“It's important not to create a hierarchy of tragedy.”
David Mitchell of the Association of Black Law Enforcers reminds the three levels of government that the attention given Jane Creba should be shared with innocent black victims of gun violence.
City wants your dirty laundry
The city is toying with the idea of requiring residents to put garbage on the curb in see-through plastic bags just to make sure we're recycling. It seems hazardous and other waste banned from landfill in Michigan is getting past the garbage police. But some at City Hall worry that sensitivities about privacy may cause a negative reaction and discourage residents from participating in green bin and other waste diversion programs. What should embarrass non-recyclers is their continuing indifference to the environment.
Boxing Day shooting madness
The outrage is understandable, but let's hope the tragic Boxing Day shooting death of Jane Creba doesn't end up setting minority relations back like the Just Desserts killing of Georgina Leimonis a decade ago. Back then, law-and-order types eager to cash in on public outrage won laws making it easier to deport non-citizens accused of crimes. Now there are those who want to place the burden of proof on the accused in gun crimes. The death of another innocent bystander is wrenching, but that doesn't mean we should mess with the basic tenets of our legal system. Remember "innocent until proven guilty"?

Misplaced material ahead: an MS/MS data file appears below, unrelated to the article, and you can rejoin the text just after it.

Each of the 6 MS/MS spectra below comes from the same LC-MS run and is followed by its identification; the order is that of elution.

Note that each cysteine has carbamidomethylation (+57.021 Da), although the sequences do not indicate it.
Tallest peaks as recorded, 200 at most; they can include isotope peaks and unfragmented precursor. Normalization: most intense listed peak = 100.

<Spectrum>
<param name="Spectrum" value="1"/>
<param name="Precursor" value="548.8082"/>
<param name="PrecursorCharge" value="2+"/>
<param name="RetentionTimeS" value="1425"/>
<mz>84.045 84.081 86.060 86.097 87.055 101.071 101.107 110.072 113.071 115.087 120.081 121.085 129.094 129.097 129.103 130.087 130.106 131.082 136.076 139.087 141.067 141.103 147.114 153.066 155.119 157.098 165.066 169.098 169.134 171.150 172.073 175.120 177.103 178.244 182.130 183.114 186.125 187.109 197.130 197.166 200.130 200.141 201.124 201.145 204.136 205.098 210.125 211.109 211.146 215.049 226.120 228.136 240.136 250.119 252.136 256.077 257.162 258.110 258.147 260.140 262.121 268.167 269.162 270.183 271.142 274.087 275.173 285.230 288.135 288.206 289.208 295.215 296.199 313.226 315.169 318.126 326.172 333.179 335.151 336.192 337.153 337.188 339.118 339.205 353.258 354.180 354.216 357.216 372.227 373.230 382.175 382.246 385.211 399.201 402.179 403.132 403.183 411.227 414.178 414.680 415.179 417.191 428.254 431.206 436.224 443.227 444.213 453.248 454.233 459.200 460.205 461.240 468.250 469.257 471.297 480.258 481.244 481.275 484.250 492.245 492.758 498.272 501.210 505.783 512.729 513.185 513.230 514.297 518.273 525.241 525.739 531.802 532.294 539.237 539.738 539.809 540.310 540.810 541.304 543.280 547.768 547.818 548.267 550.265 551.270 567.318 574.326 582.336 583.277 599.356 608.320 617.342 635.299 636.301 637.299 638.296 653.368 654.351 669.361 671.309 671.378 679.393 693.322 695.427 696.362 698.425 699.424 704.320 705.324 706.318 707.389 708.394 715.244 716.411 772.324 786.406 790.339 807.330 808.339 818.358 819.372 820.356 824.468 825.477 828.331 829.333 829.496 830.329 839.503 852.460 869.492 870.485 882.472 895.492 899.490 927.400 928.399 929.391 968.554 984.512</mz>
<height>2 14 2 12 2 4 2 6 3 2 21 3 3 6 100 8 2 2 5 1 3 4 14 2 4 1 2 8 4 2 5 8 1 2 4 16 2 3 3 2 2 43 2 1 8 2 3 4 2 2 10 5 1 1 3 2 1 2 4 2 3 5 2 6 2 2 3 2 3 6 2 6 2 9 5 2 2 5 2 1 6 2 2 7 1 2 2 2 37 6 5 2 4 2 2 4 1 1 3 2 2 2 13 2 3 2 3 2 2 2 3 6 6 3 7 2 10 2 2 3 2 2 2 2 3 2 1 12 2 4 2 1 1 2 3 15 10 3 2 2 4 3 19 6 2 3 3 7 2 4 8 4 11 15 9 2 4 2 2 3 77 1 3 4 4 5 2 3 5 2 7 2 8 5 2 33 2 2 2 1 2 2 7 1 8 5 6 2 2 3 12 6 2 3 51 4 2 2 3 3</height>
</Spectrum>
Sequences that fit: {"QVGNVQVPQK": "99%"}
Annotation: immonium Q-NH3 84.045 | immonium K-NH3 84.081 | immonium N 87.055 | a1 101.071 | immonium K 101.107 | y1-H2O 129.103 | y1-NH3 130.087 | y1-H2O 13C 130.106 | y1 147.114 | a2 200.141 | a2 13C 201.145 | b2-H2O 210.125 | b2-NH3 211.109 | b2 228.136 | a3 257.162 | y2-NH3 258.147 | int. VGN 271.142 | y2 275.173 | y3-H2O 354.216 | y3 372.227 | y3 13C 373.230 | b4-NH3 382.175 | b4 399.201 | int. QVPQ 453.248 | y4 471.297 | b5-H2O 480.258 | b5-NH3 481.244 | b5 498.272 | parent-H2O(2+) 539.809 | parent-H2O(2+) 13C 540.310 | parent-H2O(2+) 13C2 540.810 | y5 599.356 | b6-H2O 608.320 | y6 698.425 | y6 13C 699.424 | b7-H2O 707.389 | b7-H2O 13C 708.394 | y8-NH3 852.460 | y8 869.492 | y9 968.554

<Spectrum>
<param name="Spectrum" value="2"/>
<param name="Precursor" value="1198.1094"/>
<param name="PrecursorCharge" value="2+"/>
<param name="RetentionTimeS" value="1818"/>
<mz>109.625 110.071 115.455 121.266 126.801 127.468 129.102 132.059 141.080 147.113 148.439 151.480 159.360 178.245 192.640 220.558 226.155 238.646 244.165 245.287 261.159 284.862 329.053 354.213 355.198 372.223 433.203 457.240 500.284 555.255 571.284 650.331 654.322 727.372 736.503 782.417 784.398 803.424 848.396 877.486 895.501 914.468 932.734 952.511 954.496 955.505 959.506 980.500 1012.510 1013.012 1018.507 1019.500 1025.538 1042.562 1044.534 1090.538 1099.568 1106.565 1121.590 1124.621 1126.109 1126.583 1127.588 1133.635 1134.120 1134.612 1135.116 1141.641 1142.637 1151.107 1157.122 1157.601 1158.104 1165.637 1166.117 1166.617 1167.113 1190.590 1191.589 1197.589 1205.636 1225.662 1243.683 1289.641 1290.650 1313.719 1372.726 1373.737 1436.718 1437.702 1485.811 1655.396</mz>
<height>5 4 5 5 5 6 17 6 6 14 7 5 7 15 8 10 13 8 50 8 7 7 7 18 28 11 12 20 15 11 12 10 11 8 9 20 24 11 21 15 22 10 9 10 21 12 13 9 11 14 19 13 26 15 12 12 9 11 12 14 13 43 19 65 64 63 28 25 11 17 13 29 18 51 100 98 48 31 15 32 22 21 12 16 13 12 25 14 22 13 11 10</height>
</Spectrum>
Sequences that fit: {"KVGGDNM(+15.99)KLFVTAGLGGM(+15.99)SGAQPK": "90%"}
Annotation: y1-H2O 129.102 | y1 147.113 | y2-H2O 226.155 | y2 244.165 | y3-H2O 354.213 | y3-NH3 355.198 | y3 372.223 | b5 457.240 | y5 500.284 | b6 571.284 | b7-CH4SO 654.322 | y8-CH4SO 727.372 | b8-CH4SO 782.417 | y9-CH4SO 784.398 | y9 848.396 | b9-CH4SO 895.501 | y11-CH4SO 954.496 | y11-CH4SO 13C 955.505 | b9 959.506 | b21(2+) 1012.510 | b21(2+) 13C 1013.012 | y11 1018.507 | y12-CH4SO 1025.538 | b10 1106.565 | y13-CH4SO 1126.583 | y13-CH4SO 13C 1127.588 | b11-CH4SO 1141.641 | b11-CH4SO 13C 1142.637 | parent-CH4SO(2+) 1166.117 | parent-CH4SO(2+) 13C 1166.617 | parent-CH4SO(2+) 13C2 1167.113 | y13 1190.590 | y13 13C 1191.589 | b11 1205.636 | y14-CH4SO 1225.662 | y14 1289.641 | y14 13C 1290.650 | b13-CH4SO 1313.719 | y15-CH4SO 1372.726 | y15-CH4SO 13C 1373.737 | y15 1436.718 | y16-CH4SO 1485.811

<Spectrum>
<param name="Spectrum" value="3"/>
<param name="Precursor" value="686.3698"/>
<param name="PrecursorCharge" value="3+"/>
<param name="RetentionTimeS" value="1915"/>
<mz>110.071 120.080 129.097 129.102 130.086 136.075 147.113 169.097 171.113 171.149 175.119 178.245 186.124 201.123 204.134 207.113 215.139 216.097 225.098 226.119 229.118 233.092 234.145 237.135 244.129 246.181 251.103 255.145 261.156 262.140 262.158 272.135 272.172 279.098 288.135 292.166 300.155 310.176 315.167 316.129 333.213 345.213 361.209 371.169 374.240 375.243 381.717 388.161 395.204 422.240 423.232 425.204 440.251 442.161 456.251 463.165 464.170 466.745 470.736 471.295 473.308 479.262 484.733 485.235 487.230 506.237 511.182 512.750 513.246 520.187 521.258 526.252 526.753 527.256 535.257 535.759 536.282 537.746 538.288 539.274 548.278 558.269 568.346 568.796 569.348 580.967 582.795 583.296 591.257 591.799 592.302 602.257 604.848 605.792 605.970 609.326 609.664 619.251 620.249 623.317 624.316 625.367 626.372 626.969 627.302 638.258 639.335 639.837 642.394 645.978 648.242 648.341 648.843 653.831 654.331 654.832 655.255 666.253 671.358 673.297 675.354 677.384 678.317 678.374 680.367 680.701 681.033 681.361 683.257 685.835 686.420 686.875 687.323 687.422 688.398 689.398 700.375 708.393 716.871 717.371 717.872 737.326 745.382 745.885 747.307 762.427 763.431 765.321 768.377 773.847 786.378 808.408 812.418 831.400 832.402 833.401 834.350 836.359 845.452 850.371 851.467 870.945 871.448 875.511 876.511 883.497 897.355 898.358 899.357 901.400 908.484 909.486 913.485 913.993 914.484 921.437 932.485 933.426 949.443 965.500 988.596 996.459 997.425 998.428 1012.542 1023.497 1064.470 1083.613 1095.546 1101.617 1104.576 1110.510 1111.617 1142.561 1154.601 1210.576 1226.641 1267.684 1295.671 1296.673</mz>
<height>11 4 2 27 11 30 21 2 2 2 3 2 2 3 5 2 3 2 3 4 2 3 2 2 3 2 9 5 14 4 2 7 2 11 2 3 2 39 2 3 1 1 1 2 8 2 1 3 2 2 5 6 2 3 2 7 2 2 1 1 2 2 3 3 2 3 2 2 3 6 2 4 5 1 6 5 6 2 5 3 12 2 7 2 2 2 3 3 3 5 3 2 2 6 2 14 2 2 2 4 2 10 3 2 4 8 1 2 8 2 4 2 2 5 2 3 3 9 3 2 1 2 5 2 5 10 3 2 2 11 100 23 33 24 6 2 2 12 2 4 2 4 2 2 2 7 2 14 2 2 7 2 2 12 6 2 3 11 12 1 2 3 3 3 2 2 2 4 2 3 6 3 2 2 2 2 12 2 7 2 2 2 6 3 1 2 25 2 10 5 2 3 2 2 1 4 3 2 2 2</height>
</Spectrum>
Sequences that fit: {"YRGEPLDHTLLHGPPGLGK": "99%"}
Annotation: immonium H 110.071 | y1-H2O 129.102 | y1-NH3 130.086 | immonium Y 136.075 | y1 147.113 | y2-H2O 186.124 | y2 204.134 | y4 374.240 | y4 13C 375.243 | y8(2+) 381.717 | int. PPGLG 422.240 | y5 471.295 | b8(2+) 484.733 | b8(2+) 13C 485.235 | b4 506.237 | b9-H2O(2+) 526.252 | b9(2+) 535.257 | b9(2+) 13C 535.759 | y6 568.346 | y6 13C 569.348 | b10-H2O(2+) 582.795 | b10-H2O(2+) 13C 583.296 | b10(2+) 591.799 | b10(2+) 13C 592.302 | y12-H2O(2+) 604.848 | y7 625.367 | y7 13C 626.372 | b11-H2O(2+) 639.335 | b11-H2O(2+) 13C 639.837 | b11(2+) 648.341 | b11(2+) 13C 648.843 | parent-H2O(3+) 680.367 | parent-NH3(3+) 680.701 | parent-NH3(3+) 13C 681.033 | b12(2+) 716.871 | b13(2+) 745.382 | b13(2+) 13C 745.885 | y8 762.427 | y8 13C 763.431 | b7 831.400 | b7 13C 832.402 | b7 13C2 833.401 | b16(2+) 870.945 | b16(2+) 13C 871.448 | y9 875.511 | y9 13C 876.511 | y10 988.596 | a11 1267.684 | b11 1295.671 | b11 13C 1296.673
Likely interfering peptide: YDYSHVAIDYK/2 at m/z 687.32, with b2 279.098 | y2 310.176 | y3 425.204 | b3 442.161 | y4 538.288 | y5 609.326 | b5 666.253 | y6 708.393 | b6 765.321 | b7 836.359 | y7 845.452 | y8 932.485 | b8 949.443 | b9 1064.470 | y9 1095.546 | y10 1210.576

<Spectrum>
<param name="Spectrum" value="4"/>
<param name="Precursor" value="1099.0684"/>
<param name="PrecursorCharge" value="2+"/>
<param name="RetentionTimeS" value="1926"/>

Butt out of politics
The city's new taxing powers have smokers' rights group mychoice.ca blowing smoke - and warning councillors - not to try to squeeze even more money "out of the country's most heavily taxed consumers." Smokers may be in no mood for more taxes, but they're wasting their breath with this pre-emptive PR strike. The Canadian Tobacco Manufacturers Council, which funds mychoice.ca, should be more worried about a ban on smoking in outdoor public spaces. Governments are already doing it in Europe. Puff on that.
Christie loves Jack
Living in the Annex all these years must be making Globe columnist Christie Blatchford soft around the edges. She's gone goo-goo, ga-ga over NDP leader Jack Layton, cooing about the selection of songs on his iPod: he's such a boy. So impressed was Blatchford by Layton and friends on the campaign trail that it was "like getting into a warm bath." Seduced as Blatchford may have been, her blog reveals she had a hard time attracting the attention of young male campaign workers. Back to mustachioed cops, preferably with pockmarked faces, and firefighters, then.